Recent Smith alumnae are making an impact in their communties and the world.
Christina Bain ’00
Director of the Program on Human Trafficking and Modern-Day Slavery at Harvard's Kennedy School Carr Center for Human Rights Policy
Lia Copeland ’97 Humanitarian-affairs officer with the United Nations Office for the Coordination of Humanitarian Affairs, focusing on Darfur
Luma Mufleh ’97
Founder of the Fugees, a non-profit organization devoted to working with child survivors of war
Erin Krasik ’93
Deputy director, Office of Democratic Initiatives, USAID/Russia
Simran Sethi ’92
Stephanie Cutter ’90 Assistant secretary of public affairs, Office of Secretary of Treasury
Farah Pandith ’90
Resident fellow of the Institute of Politics at Harvard University; former U.S. special representative to Muslim communities
Durreen Shahnaz ’89
Founder of Impact Investment Exchange, Singapore
Rachael Bartels ’88 Managing partner, Chemicals and Natural Resources, Accenture
Helen LaFave ’85
Cultural attache, U.S. Department of State
Sherry Rehman ’85 Founding chair of the Jinnah Institute and vice president of the Pakistan Peoples Party Parliamentarians
Talented young women from around the world come to be part of Smith’s intellectual life and a vital part of the college’s rich, diverse and vibrant academic environment. When they graduate, they leave prepared to engage in international and intercultural issues and live as educated leaders working within their global communities. Three recent Smith alumnae are working to make a difference in the world.
Shaharzad Akbar remembers her childhood in Afghanistan as being “filled with the sounds of bombs, gunshots and rockets.” By age 12, she and her family had emigrated to Pakistan. Despite suffering humiliation for being a refugee there, Akbar found a role teaching English and Dari to other refugees. When her family later returned to Afghanistan, she continued to teach, instructing Afghan women in the English language. Eventually she was hired as a journalism intern at the U.S. Embassy in Kabul and also began studying philosophy at Kabul University.
Akbar says that she arrived at Smith as a transfer student, wanting to “better understand what is needed for the overall empowerment of women everywhere and then specialize in what is best for women in my country.” She completed her degree in anthropology and graduated with highest honors.
Akbar became the first Afghan woman to attend graduate school at Oxford University’s Wolfson College and was among the first students to receive the Weidenfeld-Hoffmann Scholarship established for scholars from emerging economies. She now lives in Kabul and works with the Free & Fair Election Foundation of Afghanistan.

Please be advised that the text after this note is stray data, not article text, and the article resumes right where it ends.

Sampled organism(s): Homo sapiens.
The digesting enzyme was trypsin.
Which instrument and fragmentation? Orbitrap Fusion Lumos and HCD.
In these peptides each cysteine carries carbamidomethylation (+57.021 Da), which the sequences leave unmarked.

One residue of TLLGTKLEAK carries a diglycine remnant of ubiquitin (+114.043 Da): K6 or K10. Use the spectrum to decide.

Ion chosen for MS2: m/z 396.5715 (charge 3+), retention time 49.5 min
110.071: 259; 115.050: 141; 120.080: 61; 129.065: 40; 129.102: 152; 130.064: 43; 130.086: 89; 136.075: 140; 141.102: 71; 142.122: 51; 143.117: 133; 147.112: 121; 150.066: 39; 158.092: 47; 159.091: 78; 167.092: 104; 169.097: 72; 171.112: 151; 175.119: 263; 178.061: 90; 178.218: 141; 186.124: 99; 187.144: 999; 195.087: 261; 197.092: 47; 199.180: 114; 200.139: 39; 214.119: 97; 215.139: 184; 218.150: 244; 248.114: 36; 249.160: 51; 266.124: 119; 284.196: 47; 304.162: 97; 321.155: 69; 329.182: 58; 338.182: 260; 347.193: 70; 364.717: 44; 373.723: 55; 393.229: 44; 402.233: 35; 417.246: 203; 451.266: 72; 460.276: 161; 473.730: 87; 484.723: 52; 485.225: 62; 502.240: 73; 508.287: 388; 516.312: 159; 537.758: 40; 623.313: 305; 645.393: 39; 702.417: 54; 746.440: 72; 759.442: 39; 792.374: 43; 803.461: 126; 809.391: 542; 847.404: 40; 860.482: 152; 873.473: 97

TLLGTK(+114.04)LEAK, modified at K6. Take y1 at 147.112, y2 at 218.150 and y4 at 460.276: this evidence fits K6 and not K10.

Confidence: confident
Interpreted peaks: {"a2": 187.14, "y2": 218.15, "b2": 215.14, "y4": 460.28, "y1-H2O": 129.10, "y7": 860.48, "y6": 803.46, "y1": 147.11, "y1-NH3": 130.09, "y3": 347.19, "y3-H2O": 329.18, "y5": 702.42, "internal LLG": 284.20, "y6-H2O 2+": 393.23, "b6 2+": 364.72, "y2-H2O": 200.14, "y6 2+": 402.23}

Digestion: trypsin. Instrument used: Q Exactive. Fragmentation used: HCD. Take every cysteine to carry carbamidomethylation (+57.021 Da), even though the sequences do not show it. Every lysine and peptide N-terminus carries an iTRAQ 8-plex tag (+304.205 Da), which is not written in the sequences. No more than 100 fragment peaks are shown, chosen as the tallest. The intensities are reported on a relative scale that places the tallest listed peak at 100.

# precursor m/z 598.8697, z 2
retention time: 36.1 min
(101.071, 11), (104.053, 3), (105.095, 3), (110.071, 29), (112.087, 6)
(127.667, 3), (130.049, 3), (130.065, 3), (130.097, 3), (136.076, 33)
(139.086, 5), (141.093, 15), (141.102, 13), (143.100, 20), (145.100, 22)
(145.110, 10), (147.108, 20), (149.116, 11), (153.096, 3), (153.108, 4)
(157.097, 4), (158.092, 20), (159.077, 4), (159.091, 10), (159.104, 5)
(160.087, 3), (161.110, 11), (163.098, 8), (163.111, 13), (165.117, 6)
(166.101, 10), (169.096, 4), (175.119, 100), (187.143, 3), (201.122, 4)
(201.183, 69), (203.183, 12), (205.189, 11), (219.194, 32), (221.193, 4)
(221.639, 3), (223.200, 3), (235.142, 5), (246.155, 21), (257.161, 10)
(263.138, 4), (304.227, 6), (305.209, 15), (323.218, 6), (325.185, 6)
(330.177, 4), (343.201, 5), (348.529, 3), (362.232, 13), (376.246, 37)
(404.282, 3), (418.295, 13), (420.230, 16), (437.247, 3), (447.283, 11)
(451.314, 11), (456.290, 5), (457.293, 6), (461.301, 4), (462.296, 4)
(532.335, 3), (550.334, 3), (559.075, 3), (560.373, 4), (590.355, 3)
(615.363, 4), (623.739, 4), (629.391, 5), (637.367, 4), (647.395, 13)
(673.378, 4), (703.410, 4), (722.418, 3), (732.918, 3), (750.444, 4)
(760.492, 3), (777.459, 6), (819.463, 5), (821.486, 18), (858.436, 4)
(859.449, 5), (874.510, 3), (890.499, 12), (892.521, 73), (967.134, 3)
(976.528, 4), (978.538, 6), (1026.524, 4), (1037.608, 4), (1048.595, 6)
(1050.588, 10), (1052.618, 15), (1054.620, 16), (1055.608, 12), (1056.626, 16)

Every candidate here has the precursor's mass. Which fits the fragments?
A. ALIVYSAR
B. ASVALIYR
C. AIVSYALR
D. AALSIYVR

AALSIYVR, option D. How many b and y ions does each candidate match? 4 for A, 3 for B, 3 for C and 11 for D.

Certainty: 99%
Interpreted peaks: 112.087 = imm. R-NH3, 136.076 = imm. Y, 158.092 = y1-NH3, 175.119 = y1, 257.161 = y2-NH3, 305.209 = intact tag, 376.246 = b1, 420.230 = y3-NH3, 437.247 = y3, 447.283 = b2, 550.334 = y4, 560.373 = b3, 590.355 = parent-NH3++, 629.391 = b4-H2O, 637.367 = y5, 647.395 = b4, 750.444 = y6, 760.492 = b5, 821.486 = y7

When Makhethe Mpoti graduated from Smith with a degree in biochemistry, she signed on as a research assistant for a clinical study at Boston Medical Center. She joined a team working on a study to improve assessment for hospital discharges and decrease patient re-hospitalizations. “The inpatient doctors who started the project realized that it didn't take very long for patients to show up in the emergency room again, and they wanted to get it right the first time,” Mpoti says.
But she knew she would go home to Lesotho someday. When her U.S. work permit ended in June 2009, she signed on as a staff member of the organization Lesotho-Boston Health Alliance, which represents Boston University's Public Health and Family Medicine programs in Lesotho. Today she is the residency administrator for the Family Medicine Specialty Training Program, the first of its kind, and is applying to medical school in neighboring South Africa. “Despite the fact that Lesotho does not have a medical school,” she notes, “there is a great need to train doctors to work in the many rural settings of Lesotho.”
Sharmeen Obaid-Chinoy, a native of Pakistan, began her career in documentary filmmaking after reporting on Afghan refugee children in Pakistan. The film, Terror’s Children, won her the Overseas Press Club Award, the American Women in Radio and Television Award, and the South Asian Journalist Association Award.
In less than a decade, Obaid-Chinoy has produced and worked more than a dozen award-winning films for major networks in the United States and Britain. Her films include Children of the Taliban, The Lost Generation and Afghanistan Unveiled. “By bringing the voices of the ordinary people faced with extraordinary challenges to television screens around the world,” she says, “I hope to effect change in one community at a time.” In 2012 her film Saving Face, co-directed with Daniel Junge, won the Oscar for Best Documentary (short subject). She won a second Oscar for her 2015 film A Girl in the River: The Price of Forgiveness, a documentary about honor killings in Pakistan.
Born in Karachi, Obaid-Chinoy was the first woman in her family to receive a Western education. She graduated from Smith with a degree in economics and government and completed master’s degrees in international policy studies and communication at Stanford University. In 2010 she was selected as a TED2010 fellow, a program designed to bring together the next generation of innovators, for her work as a filmmaker and her efforts in founding The Citizens Archive of Pakistan, to preserve the culture and history of her native country.